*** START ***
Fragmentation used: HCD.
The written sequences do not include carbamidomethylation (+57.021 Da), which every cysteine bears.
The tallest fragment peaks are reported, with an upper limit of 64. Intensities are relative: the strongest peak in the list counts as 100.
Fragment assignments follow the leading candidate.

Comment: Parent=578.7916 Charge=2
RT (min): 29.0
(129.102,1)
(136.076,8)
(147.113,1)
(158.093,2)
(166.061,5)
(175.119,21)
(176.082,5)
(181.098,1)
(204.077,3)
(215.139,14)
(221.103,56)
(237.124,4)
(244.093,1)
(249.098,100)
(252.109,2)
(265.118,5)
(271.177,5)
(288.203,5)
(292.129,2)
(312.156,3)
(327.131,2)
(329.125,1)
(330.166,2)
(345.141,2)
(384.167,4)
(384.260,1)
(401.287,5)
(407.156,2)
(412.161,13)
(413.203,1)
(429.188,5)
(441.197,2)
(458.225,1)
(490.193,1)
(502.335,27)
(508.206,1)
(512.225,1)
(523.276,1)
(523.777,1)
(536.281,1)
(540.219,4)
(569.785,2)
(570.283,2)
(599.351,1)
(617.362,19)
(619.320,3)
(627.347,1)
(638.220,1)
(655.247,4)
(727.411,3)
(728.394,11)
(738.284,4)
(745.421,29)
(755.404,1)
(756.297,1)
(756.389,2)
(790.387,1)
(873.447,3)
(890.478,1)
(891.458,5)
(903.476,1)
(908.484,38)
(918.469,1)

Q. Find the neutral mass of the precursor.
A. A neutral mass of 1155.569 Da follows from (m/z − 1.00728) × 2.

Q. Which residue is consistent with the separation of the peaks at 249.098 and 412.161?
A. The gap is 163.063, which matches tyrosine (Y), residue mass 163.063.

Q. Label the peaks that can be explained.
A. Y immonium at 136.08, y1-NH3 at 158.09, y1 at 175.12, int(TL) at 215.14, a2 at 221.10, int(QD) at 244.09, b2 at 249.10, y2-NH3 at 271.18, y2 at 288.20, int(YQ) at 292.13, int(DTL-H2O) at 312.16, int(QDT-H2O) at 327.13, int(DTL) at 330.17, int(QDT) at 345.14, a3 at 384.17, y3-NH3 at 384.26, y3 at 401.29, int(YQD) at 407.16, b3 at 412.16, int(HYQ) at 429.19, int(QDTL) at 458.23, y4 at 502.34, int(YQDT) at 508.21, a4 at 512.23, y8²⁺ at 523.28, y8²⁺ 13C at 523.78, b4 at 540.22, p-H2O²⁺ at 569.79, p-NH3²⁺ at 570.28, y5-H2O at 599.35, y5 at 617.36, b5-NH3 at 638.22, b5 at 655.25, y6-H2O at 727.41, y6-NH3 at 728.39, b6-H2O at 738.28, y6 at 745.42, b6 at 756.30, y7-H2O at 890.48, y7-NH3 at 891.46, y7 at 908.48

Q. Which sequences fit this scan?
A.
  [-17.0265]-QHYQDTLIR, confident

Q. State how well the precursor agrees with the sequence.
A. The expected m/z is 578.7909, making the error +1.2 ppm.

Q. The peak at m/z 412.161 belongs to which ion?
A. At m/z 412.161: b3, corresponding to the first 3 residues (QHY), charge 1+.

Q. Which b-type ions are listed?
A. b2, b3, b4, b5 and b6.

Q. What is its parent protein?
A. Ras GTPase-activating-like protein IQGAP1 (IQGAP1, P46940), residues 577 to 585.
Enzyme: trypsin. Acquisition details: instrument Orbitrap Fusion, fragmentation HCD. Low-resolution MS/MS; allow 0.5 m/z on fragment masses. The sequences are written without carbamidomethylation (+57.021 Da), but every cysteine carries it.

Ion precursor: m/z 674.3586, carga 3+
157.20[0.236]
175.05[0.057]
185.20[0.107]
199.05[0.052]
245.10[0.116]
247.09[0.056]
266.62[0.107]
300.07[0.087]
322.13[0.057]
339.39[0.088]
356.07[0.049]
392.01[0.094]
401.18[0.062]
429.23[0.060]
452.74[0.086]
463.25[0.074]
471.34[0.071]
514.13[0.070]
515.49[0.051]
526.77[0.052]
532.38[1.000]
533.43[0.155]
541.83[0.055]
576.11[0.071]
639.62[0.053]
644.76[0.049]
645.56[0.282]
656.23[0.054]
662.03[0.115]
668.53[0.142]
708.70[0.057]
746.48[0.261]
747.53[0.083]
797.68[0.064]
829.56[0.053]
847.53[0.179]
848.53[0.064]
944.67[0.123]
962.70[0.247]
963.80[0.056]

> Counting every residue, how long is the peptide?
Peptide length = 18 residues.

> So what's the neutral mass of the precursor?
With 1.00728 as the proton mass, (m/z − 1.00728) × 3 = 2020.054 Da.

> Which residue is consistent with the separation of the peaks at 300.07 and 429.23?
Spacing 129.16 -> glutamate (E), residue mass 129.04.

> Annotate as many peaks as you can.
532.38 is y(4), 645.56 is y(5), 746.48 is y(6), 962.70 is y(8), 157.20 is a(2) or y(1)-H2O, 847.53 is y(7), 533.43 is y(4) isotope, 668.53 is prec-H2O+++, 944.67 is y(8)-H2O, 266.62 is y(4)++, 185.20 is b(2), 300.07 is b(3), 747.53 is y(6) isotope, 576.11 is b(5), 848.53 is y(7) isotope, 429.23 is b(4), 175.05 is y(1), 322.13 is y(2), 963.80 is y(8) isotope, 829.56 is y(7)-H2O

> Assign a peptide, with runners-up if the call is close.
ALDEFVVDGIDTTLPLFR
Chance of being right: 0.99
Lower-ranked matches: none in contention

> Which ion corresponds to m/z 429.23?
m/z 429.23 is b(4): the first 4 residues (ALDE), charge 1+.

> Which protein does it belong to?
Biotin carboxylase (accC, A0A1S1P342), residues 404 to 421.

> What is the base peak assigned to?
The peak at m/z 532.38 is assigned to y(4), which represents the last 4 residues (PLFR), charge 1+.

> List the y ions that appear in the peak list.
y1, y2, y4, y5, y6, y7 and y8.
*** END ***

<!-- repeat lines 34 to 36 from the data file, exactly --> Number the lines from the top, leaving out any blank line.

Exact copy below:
(407.156,2)
(412.161,13)
(413.203,1)